In the Japan of the 21st century, love is a commodity

A review of The Great Happiness Space 

Tekst: Titus Scholten

In the film The Great Happiness Space, directed by Jake Clennell, we follow the hosts of club Rakkyo in Osaka who earn their living by facilitating affection. The business model is simple: the club hosts facilitate a good time with whomever is buying their time. They drink, laugh, touch, and hint to the idea of love, but never cross the professional line. Night in and night out, these men flirt with their female customers and coax them into spending copious amounts of money on food and alcohol. The more they spend, the more flirty the male club hosts become. The less they spend, the more disinterested they become. The veneer of affection is thin and both parties, in varying degrees, realise this. Despite this, host clubs make a hefty profit. It’s a delicate balancing play between genuinely felt affection and the selling of said affection. 70 percent of customers in these host clubs are themselves female prostitutes who are not always comfortable in the line of work they are doing and have the need to be loved. These host clubs feed off a perpetual need for love that is eternally promised but never returned. They are stuck in a reinforcing loop of love-giving and love-needing, always one degree of distance away from being fulfilled, fueled by a nightmarish lack of affection on both sides, and the hypnotic stroboscope of Osaka’s nightlife.

When watching the film, what struck me was the way in which the hosts explain their position in the dynamic between themselves and the customers. They are fully cognisant of the fact that they sell a ‘dream’. The more real the dream seems, the more these women fall in love with them and spend money on them to ensure their continued affection. Despite this clearly unequal power relationship, these male club hosts still develop feelings for their customers. I think the following scene from the film The Great Happiness Space best exemplifies this sentiment. In the scene, a younger host confesses that he is developing feelings for one of his clients to Issei, the most experienced of the hosts and the owner of club Rakkyo.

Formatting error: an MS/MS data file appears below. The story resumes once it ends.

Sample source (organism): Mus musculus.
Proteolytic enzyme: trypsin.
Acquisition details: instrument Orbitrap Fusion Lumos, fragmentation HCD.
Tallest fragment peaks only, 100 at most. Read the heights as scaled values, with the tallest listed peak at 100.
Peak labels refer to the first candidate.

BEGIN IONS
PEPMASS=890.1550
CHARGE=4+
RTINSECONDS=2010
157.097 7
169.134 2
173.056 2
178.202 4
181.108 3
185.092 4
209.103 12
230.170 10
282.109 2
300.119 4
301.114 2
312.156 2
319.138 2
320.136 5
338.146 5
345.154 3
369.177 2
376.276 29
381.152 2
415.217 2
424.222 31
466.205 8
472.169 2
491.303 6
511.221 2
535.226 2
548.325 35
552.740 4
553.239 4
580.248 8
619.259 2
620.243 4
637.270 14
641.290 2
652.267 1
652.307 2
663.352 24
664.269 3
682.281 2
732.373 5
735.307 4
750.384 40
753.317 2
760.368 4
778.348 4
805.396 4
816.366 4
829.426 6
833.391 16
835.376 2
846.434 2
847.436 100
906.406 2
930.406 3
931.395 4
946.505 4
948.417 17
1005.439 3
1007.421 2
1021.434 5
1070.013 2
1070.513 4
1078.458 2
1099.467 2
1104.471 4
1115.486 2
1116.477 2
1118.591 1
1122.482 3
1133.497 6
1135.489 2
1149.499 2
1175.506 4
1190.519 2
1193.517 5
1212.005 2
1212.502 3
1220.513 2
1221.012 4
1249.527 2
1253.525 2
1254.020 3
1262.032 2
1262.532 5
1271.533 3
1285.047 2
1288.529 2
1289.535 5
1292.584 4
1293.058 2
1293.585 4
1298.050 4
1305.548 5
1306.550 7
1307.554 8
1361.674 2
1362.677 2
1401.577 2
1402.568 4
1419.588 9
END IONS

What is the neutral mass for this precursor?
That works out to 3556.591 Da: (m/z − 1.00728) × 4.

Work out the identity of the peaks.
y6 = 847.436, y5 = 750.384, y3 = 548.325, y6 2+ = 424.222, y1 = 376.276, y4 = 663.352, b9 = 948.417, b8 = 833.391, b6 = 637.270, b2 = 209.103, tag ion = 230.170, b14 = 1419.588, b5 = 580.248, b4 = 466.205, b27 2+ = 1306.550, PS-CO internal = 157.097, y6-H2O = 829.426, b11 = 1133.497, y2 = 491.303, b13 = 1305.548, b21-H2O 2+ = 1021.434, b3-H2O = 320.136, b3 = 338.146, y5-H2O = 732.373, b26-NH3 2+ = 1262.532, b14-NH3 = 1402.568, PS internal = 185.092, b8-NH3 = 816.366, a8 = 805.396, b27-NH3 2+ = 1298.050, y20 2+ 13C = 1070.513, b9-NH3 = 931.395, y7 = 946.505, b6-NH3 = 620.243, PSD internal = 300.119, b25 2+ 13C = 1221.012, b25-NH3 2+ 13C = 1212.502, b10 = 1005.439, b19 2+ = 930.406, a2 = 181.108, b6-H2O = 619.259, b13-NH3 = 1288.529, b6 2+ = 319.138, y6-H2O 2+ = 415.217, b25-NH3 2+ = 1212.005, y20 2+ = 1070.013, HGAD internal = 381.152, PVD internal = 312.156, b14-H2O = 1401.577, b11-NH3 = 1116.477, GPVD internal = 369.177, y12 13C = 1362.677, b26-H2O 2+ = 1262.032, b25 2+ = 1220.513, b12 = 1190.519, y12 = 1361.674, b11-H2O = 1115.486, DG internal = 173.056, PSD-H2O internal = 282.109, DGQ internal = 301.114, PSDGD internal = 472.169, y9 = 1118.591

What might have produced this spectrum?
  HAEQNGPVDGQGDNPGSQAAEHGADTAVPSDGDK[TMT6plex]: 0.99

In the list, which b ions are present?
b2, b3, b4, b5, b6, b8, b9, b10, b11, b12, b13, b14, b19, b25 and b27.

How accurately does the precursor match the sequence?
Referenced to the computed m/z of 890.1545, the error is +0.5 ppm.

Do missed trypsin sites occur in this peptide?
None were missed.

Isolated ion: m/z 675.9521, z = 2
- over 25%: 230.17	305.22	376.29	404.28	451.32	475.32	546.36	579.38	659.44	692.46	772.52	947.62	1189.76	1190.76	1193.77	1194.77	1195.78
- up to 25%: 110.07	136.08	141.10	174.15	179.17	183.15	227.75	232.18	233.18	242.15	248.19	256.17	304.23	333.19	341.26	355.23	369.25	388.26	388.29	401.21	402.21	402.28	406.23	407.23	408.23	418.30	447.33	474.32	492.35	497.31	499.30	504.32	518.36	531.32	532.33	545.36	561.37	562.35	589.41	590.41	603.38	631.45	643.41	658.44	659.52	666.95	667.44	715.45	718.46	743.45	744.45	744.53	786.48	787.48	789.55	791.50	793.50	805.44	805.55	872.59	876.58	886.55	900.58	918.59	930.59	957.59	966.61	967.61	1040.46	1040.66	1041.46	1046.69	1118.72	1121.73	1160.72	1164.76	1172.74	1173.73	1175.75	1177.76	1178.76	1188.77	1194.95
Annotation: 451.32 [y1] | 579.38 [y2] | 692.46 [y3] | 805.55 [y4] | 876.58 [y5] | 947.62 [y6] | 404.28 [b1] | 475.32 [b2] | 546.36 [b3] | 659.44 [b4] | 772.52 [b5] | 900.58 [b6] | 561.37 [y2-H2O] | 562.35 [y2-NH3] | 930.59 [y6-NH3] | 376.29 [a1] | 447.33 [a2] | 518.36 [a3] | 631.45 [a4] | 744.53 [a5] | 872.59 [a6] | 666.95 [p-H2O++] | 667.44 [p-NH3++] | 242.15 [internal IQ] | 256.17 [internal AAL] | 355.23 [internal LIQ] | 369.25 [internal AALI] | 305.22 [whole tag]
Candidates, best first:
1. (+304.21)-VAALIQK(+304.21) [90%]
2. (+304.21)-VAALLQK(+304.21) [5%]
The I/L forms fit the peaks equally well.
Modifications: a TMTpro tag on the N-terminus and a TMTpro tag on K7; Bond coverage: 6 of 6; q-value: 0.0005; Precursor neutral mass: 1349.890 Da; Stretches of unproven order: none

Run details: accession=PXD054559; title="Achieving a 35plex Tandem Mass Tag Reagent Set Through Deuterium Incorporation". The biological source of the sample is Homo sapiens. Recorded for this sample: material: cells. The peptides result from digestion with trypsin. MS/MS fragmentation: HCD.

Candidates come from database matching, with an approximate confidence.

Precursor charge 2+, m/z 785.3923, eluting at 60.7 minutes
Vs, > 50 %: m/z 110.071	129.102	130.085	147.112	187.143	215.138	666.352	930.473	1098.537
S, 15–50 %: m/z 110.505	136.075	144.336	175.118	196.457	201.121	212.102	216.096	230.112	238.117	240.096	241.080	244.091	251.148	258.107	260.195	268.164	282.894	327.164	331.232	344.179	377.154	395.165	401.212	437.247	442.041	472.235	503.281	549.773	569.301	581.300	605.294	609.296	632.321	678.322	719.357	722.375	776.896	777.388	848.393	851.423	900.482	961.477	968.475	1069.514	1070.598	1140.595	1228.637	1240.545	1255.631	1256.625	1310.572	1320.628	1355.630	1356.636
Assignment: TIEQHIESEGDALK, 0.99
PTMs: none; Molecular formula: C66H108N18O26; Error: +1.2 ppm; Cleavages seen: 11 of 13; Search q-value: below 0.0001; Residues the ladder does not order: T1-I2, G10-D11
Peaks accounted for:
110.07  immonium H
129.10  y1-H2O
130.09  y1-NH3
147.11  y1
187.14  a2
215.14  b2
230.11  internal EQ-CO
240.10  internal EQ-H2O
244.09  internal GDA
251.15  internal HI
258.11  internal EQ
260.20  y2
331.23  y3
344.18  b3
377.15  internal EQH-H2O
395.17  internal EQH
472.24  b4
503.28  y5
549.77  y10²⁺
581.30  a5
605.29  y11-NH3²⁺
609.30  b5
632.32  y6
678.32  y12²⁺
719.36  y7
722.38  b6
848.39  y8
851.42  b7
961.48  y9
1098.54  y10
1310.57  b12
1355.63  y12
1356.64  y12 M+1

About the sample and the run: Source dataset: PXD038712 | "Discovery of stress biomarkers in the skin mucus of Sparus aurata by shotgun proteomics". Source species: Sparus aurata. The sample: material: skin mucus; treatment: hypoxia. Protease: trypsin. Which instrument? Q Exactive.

‘It might sound funny but I want our relationship to last’

‘You can’t work as a host if you let yourself get attached. To be honest, I have feelings for my clients too, and that’s exactly what prevents me from making more than $50,000 a month’

‘I can’t help caring’

‘That’s OK’

An economy which is based on emotional services provided, has been called ‘affect economy’. This affect economy is something that has been conceptualised in academic literature by Takeyama, who looked at the host clubs in Japan through this conceptual lense. In Takeyama (2010), affective labor is described as labor which ‘produces and manipulates affect such as romantic feelings, companionship, and a sense of well-being’. Affective labor is a major part of an affect economy, which aims to make a profit off of what people ‘feel’ they want or need. In the host clubs, the main feeling that is being sold is ‘love’, or, simply, ‘attention’. In the hosts’ case, the more one cares about their individual customers, the less they earn. However, in order to keep ‘selling the dream’, one should develop some feelings for their customers to allow for a modicum of sincerity to exist, lest these customers become disillusioned.

If it is ‘only love’, one doesn’t need to spend all that money. If it is only business, there is no incentive to return. Because what is ultimately sold is the idea of love. The promise of true love, alongside the easy access of love because of its nature as a business, is what makes customers come back to their hosts. This balance is what the ‘dream’ that is being sold entails: not being entirely sure of either the love or business aspect, but wanting to find out if it is genuine or only business. It can only exist in the space of doubt. The ‘precarity of soul’, exemplified in the metaphor of the dream, is commodified and capitalised on. It thrives on unstability. The Great Happiness Space displays this struggle in a hauntingly honest and brutally sincere depiction of Japan’s commodification of love.